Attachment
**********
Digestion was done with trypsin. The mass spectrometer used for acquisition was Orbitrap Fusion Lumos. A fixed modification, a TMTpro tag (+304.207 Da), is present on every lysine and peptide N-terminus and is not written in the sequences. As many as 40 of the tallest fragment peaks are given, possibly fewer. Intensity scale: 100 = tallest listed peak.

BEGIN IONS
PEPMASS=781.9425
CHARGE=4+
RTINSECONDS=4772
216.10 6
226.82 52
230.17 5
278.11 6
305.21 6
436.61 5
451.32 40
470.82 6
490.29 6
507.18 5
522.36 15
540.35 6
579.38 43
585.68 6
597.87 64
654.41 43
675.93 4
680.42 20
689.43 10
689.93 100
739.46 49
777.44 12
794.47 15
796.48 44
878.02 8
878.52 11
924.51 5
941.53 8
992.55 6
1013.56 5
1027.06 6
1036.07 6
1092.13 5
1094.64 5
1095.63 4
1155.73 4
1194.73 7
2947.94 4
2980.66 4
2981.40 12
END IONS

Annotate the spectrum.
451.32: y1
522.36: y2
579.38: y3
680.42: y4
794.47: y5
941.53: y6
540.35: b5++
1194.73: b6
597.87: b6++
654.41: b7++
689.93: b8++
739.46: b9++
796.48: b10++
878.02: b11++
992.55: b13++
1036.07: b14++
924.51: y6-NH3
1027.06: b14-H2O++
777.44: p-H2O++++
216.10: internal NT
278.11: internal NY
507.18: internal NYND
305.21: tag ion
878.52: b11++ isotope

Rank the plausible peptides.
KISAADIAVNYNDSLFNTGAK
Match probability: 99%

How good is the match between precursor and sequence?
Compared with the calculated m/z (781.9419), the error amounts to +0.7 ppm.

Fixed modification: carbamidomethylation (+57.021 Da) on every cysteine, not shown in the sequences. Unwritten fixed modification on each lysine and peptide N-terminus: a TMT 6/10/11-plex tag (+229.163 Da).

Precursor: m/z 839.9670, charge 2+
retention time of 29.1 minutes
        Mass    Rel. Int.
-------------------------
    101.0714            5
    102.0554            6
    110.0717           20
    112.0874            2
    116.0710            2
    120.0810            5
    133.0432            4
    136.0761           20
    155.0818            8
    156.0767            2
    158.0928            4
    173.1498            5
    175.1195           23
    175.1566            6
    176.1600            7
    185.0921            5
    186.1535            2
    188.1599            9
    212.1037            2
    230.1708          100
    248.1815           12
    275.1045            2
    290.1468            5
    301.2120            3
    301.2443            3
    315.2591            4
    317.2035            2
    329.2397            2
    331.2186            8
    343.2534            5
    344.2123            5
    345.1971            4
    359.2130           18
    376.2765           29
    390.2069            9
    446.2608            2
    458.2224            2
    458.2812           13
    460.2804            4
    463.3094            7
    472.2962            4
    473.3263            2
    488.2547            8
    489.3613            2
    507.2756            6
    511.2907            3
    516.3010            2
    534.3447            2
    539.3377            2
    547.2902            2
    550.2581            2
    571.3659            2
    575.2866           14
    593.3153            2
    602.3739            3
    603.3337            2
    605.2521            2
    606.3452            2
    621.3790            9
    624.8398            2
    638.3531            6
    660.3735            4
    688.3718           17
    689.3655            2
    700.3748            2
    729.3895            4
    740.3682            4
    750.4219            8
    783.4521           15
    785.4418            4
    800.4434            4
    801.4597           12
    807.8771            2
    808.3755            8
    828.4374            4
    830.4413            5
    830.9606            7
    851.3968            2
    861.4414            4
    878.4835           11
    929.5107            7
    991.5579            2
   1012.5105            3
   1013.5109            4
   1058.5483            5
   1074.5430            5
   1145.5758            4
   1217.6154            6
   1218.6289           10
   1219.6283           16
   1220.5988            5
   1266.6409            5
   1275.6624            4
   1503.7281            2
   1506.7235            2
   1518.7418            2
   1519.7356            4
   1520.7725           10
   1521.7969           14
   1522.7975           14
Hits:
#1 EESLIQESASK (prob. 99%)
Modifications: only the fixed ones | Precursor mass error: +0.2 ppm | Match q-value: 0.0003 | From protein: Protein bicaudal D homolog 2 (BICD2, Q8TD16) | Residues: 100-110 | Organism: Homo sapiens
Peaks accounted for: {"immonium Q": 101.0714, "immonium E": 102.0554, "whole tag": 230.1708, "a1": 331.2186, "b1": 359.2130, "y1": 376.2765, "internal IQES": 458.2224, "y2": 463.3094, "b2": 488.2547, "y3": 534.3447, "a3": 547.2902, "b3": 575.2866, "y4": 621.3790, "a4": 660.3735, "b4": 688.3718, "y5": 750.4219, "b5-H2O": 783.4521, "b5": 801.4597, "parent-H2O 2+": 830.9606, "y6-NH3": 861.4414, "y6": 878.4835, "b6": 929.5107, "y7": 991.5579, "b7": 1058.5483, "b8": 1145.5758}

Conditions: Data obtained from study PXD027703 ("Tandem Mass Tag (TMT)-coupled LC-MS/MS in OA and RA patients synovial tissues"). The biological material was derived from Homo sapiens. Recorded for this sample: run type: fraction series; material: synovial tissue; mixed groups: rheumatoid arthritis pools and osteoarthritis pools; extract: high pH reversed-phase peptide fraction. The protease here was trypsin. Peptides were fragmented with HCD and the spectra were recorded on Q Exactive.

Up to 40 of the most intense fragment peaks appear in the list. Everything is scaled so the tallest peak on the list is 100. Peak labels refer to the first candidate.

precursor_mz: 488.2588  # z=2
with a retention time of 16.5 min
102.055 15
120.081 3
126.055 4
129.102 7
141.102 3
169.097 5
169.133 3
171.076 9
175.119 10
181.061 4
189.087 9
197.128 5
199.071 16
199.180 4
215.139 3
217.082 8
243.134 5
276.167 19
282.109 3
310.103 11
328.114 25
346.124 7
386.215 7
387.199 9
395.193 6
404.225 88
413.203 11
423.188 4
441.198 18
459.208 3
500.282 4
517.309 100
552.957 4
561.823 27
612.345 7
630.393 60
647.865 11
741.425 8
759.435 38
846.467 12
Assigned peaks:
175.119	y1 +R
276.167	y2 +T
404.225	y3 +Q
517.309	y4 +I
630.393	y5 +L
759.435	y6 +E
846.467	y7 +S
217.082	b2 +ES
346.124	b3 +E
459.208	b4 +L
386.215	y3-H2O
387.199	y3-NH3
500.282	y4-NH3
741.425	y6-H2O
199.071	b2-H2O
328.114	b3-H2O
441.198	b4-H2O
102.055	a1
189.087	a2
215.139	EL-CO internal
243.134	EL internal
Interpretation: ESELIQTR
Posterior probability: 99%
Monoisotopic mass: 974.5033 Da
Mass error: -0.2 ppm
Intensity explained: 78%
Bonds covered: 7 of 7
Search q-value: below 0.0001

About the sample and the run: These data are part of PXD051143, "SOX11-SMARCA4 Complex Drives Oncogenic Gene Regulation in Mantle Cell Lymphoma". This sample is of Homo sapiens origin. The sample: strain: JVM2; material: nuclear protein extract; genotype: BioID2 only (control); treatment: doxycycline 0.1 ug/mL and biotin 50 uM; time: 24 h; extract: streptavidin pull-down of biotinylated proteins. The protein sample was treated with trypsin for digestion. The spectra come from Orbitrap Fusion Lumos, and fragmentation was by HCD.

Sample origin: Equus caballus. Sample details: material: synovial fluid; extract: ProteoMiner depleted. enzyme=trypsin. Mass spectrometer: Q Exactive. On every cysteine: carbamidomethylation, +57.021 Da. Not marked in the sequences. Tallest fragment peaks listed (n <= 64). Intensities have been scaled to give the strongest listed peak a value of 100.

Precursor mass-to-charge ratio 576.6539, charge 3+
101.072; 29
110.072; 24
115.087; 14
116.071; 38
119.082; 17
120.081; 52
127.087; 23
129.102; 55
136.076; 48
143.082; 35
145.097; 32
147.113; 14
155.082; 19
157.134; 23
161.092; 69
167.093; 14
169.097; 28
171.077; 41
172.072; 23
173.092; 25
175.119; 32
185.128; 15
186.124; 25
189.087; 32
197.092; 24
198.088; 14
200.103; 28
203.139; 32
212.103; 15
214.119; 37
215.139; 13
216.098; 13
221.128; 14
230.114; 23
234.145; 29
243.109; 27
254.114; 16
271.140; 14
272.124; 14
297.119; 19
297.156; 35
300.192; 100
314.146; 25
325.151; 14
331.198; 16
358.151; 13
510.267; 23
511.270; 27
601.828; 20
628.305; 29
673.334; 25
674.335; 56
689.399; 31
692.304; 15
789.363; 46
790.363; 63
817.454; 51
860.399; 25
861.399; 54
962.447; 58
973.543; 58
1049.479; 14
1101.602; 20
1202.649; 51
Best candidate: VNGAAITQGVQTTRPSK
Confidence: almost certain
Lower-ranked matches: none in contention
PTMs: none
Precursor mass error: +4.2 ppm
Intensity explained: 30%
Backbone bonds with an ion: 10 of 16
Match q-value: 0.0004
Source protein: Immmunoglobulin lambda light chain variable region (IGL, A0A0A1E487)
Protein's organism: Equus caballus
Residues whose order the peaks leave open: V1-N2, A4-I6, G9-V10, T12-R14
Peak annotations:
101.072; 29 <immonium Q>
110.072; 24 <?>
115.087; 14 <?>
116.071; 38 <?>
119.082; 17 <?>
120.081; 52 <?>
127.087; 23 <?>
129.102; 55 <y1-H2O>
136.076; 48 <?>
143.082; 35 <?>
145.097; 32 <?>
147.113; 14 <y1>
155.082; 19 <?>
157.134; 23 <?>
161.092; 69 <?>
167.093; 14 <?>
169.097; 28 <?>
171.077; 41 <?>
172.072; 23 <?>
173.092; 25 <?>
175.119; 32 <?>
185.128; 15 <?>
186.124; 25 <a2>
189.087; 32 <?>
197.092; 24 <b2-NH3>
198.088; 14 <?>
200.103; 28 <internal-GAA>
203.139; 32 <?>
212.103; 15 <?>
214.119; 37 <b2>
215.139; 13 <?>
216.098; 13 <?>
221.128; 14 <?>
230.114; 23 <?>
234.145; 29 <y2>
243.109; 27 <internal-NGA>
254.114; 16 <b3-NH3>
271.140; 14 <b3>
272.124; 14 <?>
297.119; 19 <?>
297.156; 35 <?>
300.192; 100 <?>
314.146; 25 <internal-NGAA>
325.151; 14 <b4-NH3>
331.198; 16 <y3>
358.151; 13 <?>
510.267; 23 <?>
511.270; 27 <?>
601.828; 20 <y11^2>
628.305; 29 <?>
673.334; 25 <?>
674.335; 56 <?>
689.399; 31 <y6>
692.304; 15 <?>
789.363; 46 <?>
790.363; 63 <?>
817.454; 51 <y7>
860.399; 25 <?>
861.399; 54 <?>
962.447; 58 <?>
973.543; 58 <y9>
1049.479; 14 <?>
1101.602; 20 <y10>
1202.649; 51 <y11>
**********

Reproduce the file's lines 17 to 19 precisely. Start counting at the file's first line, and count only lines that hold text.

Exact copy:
540.35 6
579.38 43
585.68 6